I was recently asked what a good home defense firearm, in particular a handgun. Of course I answer the question but my nature often eludes what the person asking is looking for I think. I have this method of suggestion that I use that attempts to take out all personal opinions and thus my answer is something like, “You need to go to the gun store and try them out for your self.” I go on to point out that more popular manufacturers who often times recieve military and police contracts have to meet fairly high standards when producing a firearm. And trying it out for yourself is good advice in my opinion because if I suggest you get a full size Springfield 45 but my hands are pretty big and that weapon would fit fine for me whereas someone else might say the gun is much to large. This is something to take into account, especially if a household uses one pistol. I encourage that all members of a household who are given the responsibility of using a firearm become comfortable and well educated about the firearm and safe handling.
But to the information. Here are some articles to read and kind of get a general feel for buying a pistol:
After reading some of these sources (which I recommend) you will get a varying amount of opinions. My first instinct to the question “What is the best home defense hangun?” was honestly a revolver. Something along the lines of a .357 Magnum but nothing bigger. The problem is that revolvers are usually heavier and harder to control. I think for an inexperienced user, the revolver is best. But not everyone likes revolvers so then you have to shift your thinking to semi-automatic pistols. Although 9mm pistols are popular, I shy from them. People willing to break into houses aren’t always going to respond to the 9mm caliber bullet. Especially when hopped up on crack. Being cold around here people wear layers of clothes and it could potentially slow a bullet down. These are both reasons something with higher velocity and energy are desireable and where the .40 S&W shines. The .45 is slower but has a lot of energy. The 9mm is fast but much less energy. This is my main argument for the .40 S&W round and honestly, you can see it from reading all the arguments in all the pages. Another benefit of the .40 S&W is that its relatively cheap. The .357 Sig is amazing in that it pretty much duplicates the traditional .357 round but the rounds for it add up quickly.
Sticking to .40 S&W, pretty much all the major and respected manufacturers carry models that shoot this round. Springfield, Heckler & Koch, Glock, CZ, and Berretta just to name a few. Stay away from brands you have never heard of or strange and unusual combinations like a semi-auto that shoots a rimmed cartridge. I personally stay away from Glock because I dislike their signature trigger safety mechanism but that’s personal preference. A sub-compact design would probably do best because its big enough for a man to handle and not big enough for a woman to have any difficulties handling. A full size frame, I think, is too clumsey. The next step is to go to a gun store and look at a few pistols. Ask a sales person to show them to you. A good gun store will patiently answer all your questions and take their time with you. You should not be rushed. Your life or the lives of your loved ones may depend on your decision. When you see the gun, pick it up. Have them show you how to properly release the slide if you are not sure how to do it and you are looking at semi-automatic pistols. Don’t dry fire the pistol but point it at the wall and aim. Move your hand around it. Look at the functionality. Does the trigger feel good? Do the mechanisms for safety and magazine release make sense? Finally, pull back on the slide. Does it go back smooth? Open the cyclinder in the revolver and turn it. Everything should feel solid. Thank the sales person and see a few other guns. Don’t buy anything your first visit and if they have an indoor shooting range, rent a pistol and try it out. Do check out prices on the guns and the ammunition. Remember that there are different types of ammo to pick from as well. Cheap ammunition is great for practice and yes, you can even use it in the home for defense but the more expensive rounds of which some may even have hollow points are the ones you want to have available to shoot to defend yourself. Gun shows are great places to check out pistols as well. Get a chance to handle other models and guns. On your second visit, ask the see the pistols you saw last time. Are your impressions the same? If you are happy with it, then its time to start thinking about purchasing it.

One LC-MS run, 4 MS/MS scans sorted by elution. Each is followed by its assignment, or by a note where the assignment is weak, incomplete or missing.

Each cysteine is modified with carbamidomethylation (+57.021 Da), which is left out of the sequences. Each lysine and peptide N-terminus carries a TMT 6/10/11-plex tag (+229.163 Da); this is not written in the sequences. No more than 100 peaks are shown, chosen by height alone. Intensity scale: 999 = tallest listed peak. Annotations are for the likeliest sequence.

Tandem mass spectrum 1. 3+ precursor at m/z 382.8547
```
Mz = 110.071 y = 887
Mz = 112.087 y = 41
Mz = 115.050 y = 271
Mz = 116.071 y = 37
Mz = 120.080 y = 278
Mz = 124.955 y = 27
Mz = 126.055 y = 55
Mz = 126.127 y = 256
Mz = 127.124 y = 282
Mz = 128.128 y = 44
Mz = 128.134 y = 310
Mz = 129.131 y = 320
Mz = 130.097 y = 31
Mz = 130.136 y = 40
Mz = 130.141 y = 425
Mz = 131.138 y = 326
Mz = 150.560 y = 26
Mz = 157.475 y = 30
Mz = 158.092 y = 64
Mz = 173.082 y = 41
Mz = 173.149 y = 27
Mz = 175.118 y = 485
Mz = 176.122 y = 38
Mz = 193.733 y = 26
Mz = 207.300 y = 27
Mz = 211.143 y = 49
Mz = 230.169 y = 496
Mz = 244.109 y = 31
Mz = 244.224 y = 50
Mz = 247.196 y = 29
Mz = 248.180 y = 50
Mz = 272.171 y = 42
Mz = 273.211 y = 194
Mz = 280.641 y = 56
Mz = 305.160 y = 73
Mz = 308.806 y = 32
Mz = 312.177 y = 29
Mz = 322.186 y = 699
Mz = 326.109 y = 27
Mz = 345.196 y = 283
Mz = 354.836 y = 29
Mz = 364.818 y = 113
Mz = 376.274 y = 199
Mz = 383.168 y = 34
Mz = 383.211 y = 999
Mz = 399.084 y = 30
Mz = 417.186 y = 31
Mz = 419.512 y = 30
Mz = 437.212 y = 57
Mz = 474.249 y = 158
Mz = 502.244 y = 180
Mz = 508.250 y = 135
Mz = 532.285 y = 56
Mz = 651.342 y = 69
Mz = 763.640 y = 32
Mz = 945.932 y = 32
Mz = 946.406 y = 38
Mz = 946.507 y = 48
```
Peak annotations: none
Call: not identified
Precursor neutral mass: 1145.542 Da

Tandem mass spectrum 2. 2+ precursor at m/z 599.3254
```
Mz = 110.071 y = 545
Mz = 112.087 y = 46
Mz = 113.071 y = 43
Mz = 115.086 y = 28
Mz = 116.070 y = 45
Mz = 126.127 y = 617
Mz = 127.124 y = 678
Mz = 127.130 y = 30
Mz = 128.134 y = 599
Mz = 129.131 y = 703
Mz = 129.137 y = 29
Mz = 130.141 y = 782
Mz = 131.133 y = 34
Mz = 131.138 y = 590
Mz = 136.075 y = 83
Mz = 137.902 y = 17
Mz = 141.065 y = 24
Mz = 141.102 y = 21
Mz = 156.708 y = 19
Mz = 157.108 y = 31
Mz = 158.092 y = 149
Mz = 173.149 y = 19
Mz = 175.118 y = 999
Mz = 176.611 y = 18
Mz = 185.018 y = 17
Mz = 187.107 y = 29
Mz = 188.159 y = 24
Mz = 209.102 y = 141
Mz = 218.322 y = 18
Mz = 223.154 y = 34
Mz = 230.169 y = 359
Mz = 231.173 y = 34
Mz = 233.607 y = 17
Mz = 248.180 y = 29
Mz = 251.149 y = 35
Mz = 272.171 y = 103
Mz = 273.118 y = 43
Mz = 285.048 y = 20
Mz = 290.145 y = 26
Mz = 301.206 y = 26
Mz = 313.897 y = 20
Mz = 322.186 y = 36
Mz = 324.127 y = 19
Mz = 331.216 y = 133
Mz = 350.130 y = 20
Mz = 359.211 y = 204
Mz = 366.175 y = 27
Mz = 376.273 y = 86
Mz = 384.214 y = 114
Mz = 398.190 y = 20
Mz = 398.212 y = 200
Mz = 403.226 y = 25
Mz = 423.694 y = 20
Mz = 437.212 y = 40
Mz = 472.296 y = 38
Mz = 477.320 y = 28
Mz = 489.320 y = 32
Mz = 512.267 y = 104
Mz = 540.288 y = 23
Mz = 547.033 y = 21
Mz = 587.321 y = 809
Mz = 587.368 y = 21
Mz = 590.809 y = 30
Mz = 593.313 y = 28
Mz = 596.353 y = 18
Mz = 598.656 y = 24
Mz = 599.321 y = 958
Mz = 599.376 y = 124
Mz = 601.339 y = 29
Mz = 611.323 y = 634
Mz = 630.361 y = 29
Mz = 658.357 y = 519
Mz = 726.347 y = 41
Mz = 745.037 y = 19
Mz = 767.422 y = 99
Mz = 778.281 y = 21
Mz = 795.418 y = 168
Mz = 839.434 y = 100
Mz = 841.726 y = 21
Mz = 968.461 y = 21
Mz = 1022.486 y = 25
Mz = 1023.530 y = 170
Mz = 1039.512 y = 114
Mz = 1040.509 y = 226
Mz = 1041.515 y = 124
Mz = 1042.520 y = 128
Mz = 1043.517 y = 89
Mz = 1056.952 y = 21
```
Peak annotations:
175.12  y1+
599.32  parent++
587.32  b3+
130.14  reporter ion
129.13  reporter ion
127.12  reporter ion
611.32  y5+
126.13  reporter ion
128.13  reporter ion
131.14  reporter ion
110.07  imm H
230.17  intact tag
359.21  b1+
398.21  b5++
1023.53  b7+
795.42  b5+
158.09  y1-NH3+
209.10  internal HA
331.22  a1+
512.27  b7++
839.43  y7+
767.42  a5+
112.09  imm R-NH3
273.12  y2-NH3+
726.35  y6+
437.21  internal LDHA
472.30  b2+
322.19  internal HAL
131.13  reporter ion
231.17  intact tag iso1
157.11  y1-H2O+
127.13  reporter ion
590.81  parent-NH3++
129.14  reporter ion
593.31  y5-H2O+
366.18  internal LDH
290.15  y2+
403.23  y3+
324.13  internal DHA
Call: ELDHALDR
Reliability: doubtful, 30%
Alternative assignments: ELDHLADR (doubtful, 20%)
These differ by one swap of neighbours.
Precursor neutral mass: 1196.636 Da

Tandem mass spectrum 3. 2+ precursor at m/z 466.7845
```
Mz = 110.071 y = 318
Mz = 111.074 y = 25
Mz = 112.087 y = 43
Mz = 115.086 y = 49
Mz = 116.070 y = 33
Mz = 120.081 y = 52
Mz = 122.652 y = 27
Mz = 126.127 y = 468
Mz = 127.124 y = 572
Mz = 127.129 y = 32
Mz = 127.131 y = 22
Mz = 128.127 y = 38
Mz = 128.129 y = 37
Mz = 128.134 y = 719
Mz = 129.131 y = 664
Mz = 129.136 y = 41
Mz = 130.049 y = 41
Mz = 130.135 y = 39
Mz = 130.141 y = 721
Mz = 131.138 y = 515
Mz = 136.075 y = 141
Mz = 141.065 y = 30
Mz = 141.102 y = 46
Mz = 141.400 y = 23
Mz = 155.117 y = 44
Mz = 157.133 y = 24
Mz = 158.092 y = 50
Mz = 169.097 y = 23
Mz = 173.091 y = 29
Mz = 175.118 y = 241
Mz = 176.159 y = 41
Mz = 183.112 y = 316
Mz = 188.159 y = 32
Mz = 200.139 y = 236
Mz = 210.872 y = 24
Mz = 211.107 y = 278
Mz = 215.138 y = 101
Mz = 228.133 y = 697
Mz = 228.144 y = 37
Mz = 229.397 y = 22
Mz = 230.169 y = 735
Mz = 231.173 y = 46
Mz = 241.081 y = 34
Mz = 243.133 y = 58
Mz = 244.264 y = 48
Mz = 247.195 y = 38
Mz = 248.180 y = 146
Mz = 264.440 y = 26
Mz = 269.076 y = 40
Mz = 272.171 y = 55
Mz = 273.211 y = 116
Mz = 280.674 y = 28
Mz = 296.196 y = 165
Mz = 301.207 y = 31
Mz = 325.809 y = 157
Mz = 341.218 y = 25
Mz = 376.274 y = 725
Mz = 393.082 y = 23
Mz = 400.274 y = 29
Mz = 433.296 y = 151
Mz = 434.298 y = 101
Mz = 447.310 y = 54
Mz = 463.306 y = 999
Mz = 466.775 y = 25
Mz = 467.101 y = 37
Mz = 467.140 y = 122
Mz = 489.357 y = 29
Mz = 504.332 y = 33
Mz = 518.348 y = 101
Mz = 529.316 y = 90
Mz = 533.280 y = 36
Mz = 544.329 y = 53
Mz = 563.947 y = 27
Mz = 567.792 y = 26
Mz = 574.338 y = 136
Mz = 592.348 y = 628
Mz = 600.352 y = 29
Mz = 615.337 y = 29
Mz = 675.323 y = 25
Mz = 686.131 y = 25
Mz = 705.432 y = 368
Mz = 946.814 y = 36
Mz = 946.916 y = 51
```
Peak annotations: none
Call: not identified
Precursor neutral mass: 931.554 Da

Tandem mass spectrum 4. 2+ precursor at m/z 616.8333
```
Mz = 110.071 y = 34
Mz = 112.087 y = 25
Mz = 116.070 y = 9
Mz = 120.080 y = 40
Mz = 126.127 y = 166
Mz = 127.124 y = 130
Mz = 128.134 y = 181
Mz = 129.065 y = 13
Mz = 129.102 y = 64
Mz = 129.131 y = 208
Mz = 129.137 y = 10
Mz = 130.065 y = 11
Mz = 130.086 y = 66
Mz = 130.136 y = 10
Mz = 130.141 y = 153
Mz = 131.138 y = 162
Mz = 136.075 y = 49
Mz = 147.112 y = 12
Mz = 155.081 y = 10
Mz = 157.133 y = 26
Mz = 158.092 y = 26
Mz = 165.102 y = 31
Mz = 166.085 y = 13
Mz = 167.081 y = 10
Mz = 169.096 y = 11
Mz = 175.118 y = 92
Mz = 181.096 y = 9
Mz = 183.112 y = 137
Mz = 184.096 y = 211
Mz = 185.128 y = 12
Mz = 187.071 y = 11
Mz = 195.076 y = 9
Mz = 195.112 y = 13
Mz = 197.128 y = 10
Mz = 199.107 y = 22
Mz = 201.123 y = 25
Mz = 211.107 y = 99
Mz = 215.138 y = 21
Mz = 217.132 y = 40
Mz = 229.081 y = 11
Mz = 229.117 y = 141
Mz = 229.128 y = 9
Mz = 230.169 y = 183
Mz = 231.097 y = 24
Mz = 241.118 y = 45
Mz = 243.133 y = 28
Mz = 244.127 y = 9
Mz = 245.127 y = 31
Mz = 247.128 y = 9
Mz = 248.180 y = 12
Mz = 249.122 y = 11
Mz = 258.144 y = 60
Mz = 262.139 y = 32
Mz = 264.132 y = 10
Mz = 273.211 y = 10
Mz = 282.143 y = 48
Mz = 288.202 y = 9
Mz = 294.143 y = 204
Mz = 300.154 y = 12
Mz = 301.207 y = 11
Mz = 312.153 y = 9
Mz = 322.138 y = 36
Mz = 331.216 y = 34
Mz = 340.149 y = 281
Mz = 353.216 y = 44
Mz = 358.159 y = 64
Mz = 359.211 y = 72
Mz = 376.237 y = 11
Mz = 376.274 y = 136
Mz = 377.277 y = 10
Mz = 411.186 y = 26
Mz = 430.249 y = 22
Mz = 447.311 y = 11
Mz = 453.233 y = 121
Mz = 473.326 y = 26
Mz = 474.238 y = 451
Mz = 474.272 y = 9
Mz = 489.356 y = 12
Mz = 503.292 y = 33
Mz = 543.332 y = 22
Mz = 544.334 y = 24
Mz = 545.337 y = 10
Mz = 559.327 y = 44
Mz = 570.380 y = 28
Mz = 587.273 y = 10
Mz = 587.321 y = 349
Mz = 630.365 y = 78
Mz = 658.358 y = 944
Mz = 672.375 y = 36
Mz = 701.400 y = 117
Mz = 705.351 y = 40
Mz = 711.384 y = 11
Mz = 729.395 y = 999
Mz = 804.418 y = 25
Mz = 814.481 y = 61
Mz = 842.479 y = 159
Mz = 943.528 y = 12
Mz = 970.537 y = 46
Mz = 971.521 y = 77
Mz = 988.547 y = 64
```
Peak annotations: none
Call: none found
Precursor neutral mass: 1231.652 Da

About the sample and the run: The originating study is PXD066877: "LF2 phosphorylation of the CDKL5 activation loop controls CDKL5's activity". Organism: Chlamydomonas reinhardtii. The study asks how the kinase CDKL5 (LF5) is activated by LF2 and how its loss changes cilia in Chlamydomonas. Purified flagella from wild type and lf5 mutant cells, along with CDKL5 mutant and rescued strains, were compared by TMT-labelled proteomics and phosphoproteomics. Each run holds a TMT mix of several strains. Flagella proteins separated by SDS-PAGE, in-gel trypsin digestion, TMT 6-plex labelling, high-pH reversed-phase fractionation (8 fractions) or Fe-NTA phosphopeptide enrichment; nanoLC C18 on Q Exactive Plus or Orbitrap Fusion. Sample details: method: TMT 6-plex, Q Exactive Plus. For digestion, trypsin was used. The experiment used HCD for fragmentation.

Consider a shotgun. Its not a pistol and may be a little heavier but when you load it with buckshot you have a very high chance of hitting someone. The ammo is very cheap. A great example would be the Remington M870 12-gauge shotgun.
Anyway, all these things I mention in this post is simply my opinion and its all up to the individual to do research and make the decisions on what to get. Once you have a firearm keep in clean and store it safely. And remember, the best thing you can do is practice, practice, and then practice some more.
Check out the ballistics info chart too. The muzzle energy and velocity are both important but keep in mind that most home defense situations happen within 20 feet. I guess if I were forced to hand out a recommendation I would get a sub-compact .40 S&W Springfield or CZ.